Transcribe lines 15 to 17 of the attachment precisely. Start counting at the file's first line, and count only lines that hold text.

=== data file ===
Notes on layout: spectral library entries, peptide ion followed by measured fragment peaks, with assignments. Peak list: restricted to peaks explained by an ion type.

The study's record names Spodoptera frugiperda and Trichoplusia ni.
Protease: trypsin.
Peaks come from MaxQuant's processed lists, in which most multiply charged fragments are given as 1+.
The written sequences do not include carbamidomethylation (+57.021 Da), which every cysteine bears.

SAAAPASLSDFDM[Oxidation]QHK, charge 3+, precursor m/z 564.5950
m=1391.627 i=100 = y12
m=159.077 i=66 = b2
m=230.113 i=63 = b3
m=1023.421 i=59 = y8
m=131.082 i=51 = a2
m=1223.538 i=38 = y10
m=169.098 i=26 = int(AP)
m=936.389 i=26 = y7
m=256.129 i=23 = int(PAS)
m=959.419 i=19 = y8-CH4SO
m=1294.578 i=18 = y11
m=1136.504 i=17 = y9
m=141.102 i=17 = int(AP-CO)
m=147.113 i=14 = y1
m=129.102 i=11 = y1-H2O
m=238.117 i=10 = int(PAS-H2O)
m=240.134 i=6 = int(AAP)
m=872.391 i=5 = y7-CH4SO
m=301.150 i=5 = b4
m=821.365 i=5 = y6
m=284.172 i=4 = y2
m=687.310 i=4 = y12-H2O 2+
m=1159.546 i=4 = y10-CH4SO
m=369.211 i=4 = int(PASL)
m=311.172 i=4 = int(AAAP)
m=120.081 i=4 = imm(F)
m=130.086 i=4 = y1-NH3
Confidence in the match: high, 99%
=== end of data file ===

m=256.129 i=23 = int(PAS)
m=959.419 i=19 = y8-CH4SO
m=1294.578 i=18 = y11